The European football championship and the Azzurri: the physics of the strikers

On the occasion of the European Football Championship, with the help of physics, I’ll explain why you and I will never become footballers unlike Spinazzola.

Berlin, July 9, 2006: Italy wins the soccer world cup. The chronicler Marco Civoli, in the grip of emotion, pronounces the emblematic phrase “the sky is blue above Berlin”. On the notes of Seven Nation Army, the Bel Paese – home of great footballers like Gianni Rivera and Roberto Baggio – confirms its primacy: pizza, football and mandolin.

15 years later, the National is grappling with another important competition: the European Football Championship. Although the squad has been completely updated, the patriotism is still vivid: footballers are still idolized by their fans like superheroes.

Loved and hated – but certainly well paid – these athletes are subjected, in the course of a single match, to prolonged and exhausting efforts in sometimes extreme climatic conditions. How hard is it really bomber waist? With the help of physics, let’s try to break down a few bills.

How long did Spinazzola run in the Italy-Switzerland match of the European Football Championship?

During the next Italian match, try to observe Spinazzola run along the flank: the Roma midfielder manages to reach, in maximum shooting conditions, one speed impressive: 33.8 km / h. During the Italy-Switzerland, the player was on the pitch for the entire duration of the match. If we suppose we neglect the recovery minutes, the total time amounts to 90 minutes, ie 1 hour and a half. A 11-a-side football field it is 105 meters long and 68 meters wide: the playing area is therefore 7140 square meters. By taking the maximum speed and keeping it constant, the player could travel from one penalty area to another in approx 12 seconds. If he were tireless, he could traverse the entire surface 450 times in a single game!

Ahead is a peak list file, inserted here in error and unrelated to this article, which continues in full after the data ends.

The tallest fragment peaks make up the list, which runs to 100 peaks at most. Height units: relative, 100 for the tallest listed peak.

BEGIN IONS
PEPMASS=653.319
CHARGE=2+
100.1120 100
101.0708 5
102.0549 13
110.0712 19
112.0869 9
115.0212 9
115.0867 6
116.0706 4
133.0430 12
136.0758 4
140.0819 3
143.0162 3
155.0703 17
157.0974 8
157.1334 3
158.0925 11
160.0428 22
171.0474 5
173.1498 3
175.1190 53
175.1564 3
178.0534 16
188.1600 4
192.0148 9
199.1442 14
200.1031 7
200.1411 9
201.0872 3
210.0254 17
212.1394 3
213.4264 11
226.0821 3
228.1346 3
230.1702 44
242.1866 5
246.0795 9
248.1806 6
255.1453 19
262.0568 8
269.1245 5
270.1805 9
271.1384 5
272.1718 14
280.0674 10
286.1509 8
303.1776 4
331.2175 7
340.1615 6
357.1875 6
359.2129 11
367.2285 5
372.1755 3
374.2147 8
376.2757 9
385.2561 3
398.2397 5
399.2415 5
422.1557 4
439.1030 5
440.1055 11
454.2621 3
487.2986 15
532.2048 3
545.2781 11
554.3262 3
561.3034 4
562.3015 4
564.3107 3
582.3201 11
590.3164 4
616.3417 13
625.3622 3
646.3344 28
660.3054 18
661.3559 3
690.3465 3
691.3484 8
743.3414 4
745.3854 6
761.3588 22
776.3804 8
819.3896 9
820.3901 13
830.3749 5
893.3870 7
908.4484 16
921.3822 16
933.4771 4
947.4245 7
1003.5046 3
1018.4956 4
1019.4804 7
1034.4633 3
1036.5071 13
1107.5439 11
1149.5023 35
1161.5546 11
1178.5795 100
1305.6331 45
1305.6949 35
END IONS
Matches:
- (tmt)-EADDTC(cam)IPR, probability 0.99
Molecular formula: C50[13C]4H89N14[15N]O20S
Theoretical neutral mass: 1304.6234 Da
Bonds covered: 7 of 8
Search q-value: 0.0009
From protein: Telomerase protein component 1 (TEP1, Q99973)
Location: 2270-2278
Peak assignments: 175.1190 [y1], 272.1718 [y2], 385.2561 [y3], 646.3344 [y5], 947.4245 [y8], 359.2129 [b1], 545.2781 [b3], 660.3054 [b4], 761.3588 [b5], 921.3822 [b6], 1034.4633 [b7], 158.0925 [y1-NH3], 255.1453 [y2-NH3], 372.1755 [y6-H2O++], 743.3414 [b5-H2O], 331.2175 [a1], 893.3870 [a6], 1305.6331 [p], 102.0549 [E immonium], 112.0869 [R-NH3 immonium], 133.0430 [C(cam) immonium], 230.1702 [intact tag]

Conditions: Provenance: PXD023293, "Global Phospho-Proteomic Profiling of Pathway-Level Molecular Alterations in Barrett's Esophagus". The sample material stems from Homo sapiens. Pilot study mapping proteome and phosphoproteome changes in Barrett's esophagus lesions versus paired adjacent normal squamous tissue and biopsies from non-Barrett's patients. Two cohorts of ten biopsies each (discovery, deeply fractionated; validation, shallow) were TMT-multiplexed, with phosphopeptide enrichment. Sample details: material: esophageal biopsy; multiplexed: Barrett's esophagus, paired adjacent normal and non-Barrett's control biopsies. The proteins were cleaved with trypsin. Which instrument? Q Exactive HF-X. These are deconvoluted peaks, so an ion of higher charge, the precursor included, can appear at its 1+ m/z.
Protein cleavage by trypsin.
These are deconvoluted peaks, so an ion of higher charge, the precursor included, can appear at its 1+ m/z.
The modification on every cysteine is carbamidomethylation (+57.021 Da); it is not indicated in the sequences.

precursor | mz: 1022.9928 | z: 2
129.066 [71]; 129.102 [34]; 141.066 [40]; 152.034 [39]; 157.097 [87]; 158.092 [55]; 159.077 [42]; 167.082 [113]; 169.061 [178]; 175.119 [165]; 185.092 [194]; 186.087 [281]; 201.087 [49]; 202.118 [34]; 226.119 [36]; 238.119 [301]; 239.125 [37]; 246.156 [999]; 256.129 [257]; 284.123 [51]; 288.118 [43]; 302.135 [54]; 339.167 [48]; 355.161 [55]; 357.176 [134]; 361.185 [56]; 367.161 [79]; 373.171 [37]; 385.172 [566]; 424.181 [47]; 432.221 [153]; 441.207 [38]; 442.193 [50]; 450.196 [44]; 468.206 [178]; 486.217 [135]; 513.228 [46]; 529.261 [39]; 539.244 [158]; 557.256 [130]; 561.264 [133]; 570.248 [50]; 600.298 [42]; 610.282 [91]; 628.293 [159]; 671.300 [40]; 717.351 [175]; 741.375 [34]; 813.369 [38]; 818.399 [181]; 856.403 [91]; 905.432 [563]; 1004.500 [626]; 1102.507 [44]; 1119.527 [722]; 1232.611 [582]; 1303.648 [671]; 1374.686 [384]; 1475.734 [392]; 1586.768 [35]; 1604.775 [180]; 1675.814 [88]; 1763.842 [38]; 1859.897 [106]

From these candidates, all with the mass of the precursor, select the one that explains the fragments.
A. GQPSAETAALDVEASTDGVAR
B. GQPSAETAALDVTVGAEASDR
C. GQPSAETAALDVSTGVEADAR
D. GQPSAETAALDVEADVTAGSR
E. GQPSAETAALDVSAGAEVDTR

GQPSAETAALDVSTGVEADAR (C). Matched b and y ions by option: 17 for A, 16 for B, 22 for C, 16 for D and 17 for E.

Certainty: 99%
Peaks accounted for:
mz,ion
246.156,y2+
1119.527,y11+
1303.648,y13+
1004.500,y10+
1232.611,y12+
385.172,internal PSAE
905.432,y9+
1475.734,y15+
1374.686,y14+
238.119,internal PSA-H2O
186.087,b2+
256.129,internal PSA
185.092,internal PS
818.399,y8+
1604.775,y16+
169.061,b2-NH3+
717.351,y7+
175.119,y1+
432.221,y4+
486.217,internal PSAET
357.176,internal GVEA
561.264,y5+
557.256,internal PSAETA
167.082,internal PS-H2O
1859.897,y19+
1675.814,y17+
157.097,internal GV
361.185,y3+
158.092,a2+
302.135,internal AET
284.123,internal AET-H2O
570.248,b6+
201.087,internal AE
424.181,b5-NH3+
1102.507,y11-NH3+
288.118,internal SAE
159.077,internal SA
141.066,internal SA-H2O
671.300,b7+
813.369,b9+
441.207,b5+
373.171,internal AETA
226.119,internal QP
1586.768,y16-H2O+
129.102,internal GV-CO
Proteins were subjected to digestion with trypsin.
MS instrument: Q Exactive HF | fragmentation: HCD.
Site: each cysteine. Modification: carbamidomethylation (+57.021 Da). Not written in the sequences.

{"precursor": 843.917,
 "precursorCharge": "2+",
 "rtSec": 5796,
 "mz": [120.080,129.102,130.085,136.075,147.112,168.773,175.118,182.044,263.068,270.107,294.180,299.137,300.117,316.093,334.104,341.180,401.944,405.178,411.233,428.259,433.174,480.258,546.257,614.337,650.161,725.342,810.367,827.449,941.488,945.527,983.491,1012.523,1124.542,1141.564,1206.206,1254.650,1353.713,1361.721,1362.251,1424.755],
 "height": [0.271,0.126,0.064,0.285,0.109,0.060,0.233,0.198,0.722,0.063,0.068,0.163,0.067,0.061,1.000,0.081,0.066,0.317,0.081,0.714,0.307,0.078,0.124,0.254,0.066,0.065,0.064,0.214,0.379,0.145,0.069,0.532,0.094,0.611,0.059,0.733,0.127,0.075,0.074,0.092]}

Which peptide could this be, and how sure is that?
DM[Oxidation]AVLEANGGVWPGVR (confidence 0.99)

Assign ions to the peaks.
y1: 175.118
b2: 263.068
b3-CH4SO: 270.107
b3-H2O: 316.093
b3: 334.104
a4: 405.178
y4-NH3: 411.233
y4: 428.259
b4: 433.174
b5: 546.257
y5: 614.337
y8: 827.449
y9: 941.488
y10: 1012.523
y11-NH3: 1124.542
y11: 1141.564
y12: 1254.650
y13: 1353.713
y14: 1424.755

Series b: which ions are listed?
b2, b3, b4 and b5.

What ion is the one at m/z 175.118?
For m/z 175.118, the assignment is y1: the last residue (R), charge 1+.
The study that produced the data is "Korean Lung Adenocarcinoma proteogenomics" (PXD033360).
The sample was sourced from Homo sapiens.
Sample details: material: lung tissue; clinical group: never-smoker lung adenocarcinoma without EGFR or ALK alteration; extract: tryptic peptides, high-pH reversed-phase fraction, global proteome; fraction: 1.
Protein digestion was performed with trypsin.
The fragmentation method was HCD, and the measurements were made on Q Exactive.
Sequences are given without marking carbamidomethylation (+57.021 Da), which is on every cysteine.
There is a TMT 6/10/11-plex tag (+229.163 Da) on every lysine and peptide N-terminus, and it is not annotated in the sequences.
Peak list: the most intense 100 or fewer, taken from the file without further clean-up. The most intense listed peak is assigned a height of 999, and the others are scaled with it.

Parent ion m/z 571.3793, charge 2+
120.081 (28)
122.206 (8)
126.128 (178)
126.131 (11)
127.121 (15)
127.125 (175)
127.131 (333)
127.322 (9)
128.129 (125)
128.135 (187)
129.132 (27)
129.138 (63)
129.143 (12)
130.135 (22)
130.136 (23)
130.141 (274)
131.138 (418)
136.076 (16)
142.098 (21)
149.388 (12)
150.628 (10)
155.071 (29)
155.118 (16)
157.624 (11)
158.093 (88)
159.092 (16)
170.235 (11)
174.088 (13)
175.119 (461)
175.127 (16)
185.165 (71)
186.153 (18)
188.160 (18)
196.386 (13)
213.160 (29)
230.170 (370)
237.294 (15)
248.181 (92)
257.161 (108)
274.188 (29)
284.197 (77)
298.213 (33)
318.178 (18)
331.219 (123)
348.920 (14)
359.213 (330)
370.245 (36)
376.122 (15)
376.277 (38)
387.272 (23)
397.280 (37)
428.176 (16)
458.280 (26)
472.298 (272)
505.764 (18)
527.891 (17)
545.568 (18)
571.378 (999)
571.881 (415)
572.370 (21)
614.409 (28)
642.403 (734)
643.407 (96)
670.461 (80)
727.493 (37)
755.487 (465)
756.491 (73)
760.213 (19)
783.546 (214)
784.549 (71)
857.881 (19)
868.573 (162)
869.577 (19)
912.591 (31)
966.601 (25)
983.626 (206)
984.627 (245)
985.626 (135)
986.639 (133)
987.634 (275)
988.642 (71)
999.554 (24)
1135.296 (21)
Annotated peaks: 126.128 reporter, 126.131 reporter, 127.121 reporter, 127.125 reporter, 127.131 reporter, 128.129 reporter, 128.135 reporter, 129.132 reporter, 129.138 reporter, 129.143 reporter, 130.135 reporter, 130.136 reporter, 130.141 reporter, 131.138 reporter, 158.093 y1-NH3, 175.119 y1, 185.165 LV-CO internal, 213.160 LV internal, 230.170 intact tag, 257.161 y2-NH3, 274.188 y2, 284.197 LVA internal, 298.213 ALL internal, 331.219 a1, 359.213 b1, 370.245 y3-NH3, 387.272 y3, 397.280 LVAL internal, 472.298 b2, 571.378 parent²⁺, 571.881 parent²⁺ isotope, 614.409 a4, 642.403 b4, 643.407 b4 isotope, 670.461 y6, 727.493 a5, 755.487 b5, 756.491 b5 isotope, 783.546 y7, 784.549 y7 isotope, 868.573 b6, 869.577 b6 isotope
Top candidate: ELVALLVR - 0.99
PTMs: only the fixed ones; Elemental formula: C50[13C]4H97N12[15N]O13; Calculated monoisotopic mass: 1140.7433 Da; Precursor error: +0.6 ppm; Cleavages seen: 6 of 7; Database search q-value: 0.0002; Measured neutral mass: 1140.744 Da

Spinazzola covers, in the diagram 4-3-3 chosen by Mancini for the European Football Championship, the role of defender: theoretically, the player often finds himself in front of the blue goalkeeper (reference position). Suppose he crossed the entire playing field in a straight line at each corner O shot on target in favor of the Azzurri (3 and 13 respectively). Furthermore, let’s assume that he has completely covered his own half of the pitch during corner kicks (2) and shots on goal (6 total) in favor of his opponents.

By setting up a quick count, we can say that: if the match were made up only of actions ending with a shot or starting with a corner kick, Spinazzola would have traveled, counting both the first leg and the “reference” position, circa 5 kilometers. But the actions we have taken into account are only a very small part of the match. Furthermore, it is not always possible for a player to move only once per action and in one direction: it is necessary raise up the estimate.

According to the data provided by Journal, a footballer can travel on average 8-10 kilometers per game. From 2012 to 2021, the defender played around 207 matches in different clubs. If he had always been the owner and never replaced, he would have covered approx four times the distance between Rome and Milan.

The European football championship and the Azzurri: the physics of the strikers

What are the physical consequences of such efforts?

Well yes: the bomber life does not only include championships, Wags, Ibiza and abdominals but also blisters on the feet and pain in the joints. It is precisely that of knee the most affected, especially in terms of injuries to the meniscus and cruciate ligament.

This phenomenon too can be trivially explained by the physics: the patella is none other than the fulcrum of a third kind of lever. With this in mind, the resistance is given by tibia and fibula while the power is determined by the femur. The knee joint appears not only to be stressed during the run, but also during the execution of all the fundamentals of football. Prolonged effort and the genetic predisposition of some individuals cause wear of the cartilage, which – if intact – prevents mechanical corrosion of the joint. Such a phenomenon involves not only a increased friction in the lever, but also less structural stability. The treatment of this dangerous condition, called arthrosis, must be timely and targeted because, in the long run, it can compromise the functionality of the knee.

The European football championship and the Azzurri: the physics of the strikers

Hopefully all of the Light work great, and that too European Football Championship can be tinged with blue. This time, however, without the embarrassing ringtones of Wlady.